The landlocked Himalayan kingdom of Bhutan was traditionally isolated—only getting television as recently as 1999. Since opening up, alas, it has been increasingly drawn into the multiple armed conflicts rocking the greater region—specifically, becoming a staging ground for ethnic guerrillas waging insurgencies for separatism in India. Most recently, authorities in India are asserting that some of these guerrilla armies are in league with Bhutanese cannabis growers to fund their armed struggles.
The most recent claims concern the National Democratic Front of Bodoland (NDFB), which is fighting for an ethnic homeland for the Bodo people of India’s remote northeast (and has been implicated in some very ugly atrocities against local peasants who refuse to support them). Indian army operations against the NDFB are ongoing, with local media reporting a deadly clash in Assam state July 17. But India’s authorities say the rebels are being resupplied from camps across the border in Bhutan.
The most recent claim of a cross-border cannabis connection to the guerrillas came in late June, when a joint team of Indian army troops, Sashastra Seema Bal (border patrol) and Arunachal state police seized 300 kilos of marijuana in a raid on Boha village, West Kameng district, near the Bhutanese border. (Assam and Arunachal Pradesh are neighboring states that both border Bhutan and divide the Bodo ethnic territory.) “The operation broke the link between drug peddlers and rebel outfits like NDFB-S,” a security source told India’s TNN news agency, referring to the NDFB faction led by the commander known as Songbijit.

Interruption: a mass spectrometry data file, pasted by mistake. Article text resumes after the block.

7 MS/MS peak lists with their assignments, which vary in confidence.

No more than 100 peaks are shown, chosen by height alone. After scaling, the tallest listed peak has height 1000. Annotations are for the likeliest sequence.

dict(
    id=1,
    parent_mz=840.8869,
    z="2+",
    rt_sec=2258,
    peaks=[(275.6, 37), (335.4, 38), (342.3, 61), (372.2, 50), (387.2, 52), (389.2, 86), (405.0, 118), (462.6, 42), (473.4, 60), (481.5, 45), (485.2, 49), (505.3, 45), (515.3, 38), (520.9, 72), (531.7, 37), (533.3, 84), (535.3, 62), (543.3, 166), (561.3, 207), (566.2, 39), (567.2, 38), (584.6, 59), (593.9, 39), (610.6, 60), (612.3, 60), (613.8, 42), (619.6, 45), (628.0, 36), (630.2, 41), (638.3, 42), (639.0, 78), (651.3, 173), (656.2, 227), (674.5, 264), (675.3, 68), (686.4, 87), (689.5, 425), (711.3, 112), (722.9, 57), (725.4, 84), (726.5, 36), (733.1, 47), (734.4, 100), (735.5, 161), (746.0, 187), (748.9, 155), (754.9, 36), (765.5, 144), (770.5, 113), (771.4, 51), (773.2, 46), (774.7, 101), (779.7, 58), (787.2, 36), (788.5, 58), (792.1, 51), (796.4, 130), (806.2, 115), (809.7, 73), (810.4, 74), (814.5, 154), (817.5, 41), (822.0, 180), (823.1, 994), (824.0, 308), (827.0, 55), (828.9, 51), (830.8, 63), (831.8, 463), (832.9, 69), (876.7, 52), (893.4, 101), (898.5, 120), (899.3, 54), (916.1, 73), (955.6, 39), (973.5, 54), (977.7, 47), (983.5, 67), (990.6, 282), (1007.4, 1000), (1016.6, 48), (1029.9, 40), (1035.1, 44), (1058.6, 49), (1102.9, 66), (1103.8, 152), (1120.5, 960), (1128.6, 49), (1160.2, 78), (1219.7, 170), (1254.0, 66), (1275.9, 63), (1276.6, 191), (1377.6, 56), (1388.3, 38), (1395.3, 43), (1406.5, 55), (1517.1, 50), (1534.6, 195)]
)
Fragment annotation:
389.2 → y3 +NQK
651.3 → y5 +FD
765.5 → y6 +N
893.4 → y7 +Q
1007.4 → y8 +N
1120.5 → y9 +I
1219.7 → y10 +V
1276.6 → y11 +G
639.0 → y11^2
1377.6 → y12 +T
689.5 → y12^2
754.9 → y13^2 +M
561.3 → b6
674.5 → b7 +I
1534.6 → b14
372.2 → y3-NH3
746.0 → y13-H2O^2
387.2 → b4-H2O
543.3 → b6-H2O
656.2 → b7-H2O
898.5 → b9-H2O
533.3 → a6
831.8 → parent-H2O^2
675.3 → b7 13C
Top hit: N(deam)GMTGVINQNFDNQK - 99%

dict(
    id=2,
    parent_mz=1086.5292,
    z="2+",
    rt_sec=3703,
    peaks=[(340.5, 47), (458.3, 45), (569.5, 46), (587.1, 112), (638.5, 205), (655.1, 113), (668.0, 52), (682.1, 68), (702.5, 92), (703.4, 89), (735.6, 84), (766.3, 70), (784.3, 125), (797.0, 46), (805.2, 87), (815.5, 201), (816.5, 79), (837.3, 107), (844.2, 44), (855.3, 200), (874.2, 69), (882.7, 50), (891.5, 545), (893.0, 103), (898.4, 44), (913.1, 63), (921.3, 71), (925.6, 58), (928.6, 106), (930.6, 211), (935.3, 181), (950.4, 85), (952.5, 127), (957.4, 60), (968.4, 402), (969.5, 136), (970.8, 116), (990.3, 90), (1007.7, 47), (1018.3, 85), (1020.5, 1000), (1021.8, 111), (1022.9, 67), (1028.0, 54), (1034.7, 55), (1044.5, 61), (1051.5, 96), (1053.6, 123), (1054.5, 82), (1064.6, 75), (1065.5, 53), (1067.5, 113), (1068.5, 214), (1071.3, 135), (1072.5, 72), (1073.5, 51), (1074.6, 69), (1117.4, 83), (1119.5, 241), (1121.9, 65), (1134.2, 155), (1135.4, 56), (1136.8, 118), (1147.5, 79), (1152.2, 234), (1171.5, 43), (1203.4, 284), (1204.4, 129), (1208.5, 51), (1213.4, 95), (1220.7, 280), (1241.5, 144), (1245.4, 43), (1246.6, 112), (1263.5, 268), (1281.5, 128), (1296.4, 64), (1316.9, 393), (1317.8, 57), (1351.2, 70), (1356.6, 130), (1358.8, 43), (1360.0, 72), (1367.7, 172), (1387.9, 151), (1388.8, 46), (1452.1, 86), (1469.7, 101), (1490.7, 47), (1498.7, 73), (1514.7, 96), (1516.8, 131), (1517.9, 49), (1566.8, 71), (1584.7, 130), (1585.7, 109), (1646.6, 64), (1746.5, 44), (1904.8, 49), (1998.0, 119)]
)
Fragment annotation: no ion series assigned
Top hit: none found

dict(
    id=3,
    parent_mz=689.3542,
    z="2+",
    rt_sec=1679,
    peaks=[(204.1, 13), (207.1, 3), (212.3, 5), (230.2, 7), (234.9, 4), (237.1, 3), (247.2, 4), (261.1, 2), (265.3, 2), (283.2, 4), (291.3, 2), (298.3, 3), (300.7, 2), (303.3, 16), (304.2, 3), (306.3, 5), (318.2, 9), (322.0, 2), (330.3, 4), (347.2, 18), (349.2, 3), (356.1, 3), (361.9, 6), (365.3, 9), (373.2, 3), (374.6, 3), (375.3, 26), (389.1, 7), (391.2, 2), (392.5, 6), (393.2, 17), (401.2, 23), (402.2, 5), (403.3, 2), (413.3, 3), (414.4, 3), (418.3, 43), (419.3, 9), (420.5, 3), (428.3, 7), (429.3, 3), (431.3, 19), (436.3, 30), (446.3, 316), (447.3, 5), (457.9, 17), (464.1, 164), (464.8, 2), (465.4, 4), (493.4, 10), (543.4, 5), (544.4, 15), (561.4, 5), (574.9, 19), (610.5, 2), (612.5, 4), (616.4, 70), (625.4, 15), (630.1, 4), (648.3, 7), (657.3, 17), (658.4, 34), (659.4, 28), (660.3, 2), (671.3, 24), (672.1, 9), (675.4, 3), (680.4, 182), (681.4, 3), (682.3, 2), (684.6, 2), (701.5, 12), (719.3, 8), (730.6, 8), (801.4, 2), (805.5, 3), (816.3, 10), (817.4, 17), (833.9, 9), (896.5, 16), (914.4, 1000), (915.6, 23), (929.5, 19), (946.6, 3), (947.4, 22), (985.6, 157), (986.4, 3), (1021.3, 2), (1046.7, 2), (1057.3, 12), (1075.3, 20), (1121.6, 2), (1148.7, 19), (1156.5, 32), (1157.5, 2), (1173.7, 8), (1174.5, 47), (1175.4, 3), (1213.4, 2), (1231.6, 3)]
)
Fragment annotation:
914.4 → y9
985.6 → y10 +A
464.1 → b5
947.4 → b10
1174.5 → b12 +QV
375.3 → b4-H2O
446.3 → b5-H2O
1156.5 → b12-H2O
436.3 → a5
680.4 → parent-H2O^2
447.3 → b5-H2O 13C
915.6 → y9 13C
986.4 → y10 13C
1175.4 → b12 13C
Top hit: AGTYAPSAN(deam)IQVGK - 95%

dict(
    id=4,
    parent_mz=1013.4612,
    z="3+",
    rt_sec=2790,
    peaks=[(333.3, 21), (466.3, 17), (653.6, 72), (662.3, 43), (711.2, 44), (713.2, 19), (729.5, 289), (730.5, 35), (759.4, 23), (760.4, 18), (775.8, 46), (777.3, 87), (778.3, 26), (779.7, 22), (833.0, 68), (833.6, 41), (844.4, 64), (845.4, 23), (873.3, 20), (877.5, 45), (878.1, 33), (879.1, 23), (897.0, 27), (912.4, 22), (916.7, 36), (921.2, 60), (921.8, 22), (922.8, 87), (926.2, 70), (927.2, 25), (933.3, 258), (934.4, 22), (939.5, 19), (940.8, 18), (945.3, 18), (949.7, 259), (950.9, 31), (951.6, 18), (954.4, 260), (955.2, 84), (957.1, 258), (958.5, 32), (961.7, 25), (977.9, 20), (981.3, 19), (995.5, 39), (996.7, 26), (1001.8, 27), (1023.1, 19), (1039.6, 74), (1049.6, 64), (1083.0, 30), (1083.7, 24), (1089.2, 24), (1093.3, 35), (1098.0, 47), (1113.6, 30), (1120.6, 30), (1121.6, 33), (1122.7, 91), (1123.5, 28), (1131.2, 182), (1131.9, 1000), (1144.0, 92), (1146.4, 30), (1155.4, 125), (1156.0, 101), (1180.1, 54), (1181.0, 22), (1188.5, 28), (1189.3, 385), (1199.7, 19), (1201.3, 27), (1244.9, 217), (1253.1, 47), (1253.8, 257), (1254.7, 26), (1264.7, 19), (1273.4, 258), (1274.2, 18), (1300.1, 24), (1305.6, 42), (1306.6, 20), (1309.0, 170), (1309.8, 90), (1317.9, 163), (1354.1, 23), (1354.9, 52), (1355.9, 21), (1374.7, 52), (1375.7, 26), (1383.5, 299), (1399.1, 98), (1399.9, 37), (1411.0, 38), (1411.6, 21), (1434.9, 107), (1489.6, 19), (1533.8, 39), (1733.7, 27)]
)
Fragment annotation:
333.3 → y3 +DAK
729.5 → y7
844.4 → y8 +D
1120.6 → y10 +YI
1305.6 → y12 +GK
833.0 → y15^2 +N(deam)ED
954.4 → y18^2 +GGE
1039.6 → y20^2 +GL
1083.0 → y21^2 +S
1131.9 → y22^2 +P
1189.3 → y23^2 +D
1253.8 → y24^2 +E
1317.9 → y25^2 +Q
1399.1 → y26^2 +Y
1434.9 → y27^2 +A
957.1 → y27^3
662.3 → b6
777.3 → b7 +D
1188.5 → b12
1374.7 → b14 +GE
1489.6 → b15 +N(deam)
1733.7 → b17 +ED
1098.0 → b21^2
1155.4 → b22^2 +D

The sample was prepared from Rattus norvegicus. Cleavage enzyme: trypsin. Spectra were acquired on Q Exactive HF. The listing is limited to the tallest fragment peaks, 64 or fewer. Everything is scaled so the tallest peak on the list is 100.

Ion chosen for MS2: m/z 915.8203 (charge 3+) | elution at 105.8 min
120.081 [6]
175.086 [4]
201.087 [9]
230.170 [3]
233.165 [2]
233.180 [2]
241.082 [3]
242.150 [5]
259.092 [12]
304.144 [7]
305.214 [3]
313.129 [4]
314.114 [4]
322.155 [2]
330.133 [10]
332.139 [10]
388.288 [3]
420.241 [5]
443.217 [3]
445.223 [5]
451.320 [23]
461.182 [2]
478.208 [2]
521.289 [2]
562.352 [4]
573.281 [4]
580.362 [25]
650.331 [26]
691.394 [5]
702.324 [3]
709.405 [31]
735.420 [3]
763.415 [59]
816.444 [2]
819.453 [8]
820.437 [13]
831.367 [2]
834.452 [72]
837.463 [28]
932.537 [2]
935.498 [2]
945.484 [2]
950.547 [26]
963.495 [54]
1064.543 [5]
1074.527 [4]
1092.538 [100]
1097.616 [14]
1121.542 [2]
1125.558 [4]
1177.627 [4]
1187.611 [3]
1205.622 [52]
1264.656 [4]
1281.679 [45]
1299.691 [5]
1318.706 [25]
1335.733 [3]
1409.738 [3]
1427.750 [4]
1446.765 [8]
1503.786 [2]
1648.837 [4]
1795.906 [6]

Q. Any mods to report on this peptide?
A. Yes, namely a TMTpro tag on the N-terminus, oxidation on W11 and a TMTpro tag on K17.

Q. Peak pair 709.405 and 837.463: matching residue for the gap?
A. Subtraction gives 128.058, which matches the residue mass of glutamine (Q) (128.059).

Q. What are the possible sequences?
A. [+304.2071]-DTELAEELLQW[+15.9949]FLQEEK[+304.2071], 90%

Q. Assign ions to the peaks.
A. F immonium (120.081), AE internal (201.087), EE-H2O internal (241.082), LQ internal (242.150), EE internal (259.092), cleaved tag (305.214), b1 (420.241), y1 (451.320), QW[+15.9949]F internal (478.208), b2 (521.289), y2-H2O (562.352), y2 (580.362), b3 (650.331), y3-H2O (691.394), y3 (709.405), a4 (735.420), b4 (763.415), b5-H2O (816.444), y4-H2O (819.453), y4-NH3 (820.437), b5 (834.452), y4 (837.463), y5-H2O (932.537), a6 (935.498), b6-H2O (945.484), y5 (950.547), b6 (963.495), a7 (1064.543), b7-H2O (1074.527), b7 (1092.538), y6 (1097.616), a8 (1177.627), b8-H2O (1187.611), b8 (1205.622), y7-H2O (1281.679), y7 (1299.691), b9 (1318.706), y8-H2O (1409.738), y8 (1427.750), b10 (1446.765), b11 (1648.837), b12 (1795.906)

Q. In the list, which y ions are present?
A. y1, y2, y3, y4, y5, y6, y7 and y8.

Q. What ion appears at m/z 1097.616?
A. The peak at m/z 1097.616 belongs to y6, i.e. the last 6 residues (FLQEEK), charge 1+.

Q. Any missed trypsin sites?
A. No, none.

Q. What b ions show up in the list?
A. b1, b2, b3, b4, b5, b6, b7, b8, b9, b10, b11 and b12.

The source also reiterated claims that the rebels are being resupplied from Burma (Myanmar), but that a pot-for-guns pipeline across the Bhutanese border has now been established as well. “They have sent a distress call and asked other outfits in Myanmar to send them money. To earn some quick cash in the meanwhile, they have been trying to smuggle cannabis produced in Bhutan which is in high demand,” the source said.
Cannabis is completely illegal in Bhutan, despite its prolific growth there—both cultivated and wild. Government eradication campaigns are vigorous but predictably futile—or worse. As always, it is ganja’s illegality that allows the trade to be dominated by criminal outfits and guerrilla groups—and the more official pressure on the herb, the more complete this domination will be.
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